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Guide to the Elsa Gidlow Papers, 1898-1986 (bulk dates 1920-1986)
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Collection Overview
 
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Description
The content of this collection (13 linear feet) documents Elsa Gidlow's personal life, public activity and literary accomplishments from 1920 until her death in 1986. The Papers are divided into nine series: Correspondence, Subject Files, Manuscripts, Published Works, Journals and Yearbooks, Audio-Visual and Photographs, Ephemera, Oversize Materials, and Original Documents.
Background
Poet-philosopher Elsa Gidlow died peacefully in her mountain home retreat, "Druid Heights," near Muir Woods, Mill Valley, California on June 8, 1986.Born in Yorkshire, England in 1898, six-year-old Elsa Gidlow immigrated with her family of nine to the French Canadian village of Tetreauville. She was mainly self- educated, being allowed what she called, "the untutored space to be."Gidlow's editor, Celeste West of Booklegger Press, says "We always joked that Elsa was born avant garde: North American's first published writer of a lesbian poetry volume (1923); radical feminist of the "first wave;" protest-poet attacked by McCarthyites; member of San Francisco's bohemian, psychedelic, then New Age and women's spirituality circles. Elsa fought life-long against class privilege, organized religion, and sexism, while fighting for all varieties of love and beauty."Gidlow led the precarious career of a freelance journalist. She created a rich vein of protest and love poetry, while supporting her family and others. She also created, in the fifties, one of the renown garden-retreats of the coast redwoods. Gidlow insisted her life was her art: "We consider the artist a special sort of person. It is more likely that each of us is a special sort of artist."Gidlow left Montreal for New York in 1920, where she became poetry editor for Frank Harris' progressive, much censored Pearson's Magazine. She sailed to San Francisco in 1926 with her long-time companion Violet Henry-Anderson. In San Francisco, she became friends with Ansel Adams, Robinson Jeffers, Kenneth Rexroth, Lou Harrison, Ella Young, Del Martin, Phyllis Lyon, Margo St. James, Clarkson Crane, Clyde Evans, and zen philosopher Alan Watts, who dedicated his autobiography to her.In 1962, Gidlow co-founded, with Alan and Jano Watts, the Society of Comparative Philosophy, one of the first organizations to bring eastern wisdom to the west. Of Elsa Gidlow's thirteen books, five are in print, including her recently released autobiography, ELSA: I Come With My Songs (Booklegger Press), and her luminous love poetry, Sapphic Songs: Eighteen To Eighty (Booklegger Press). The ELSA autobiography has been called "A magnificent portrait of the artist as an old woman, of the esprit libre," who wrote, "Let none speak sadly of October, / I, Elsa, from the peak of years, / Say this: I have loved all seasons."Elsa Gidlow is survived by her sister Thea Gidlow in Santa Rosa. Memorial donations may be made to "The Druid Height Trust for Women Artists,".....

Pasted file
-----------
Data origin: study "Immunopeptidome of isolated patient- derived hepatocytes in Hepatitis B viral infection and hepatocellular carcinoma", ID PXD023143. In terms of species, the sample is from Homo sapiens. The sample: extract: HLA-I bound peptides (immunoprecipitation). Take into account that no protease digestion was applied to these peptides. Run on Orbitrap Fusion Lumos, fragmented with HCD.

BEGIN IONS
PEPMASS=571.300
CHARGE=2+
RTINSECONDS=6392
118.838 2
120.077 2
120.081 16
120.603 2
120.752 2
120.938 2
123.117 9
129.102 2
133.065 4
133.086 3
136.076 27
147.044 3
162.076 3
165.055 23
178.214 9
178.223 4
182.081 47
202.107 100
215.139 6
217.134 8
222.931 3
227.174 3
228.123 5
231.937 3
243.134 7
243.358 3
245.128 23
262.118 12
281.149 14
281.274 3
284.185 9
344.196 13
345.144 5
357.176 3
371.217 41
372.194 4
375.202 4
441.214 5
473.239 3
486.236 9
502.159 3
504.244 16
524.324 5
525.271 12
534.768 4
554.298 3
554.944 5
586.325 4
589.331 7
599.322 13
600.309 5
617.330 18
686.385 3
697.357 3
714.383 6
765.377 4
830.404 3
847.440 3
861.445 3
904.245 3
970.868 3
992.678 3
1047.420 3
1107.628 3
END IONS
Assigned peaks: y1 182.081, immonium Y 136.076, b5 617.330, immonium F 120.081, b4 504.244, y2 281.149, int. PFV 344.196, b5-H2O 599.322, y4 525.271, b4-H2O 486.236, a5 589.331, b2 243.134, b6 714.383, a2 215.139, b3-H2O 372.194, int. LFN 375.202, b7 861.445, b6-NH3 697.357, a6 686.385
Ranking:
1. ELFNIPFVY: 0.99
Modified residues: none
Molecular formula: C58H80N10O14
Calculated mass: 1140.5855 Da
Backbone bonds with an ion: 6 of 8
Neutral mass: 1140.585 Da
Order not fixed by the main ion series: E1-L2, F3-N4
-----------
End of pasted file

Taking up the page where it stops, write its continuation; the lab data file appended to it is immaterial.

Restrictions
Copyright to unpublished manuscript materials is not held by the Gay, Lesbian, Bisexual, Transgender Historical Society.
Availability
Collection is open for research.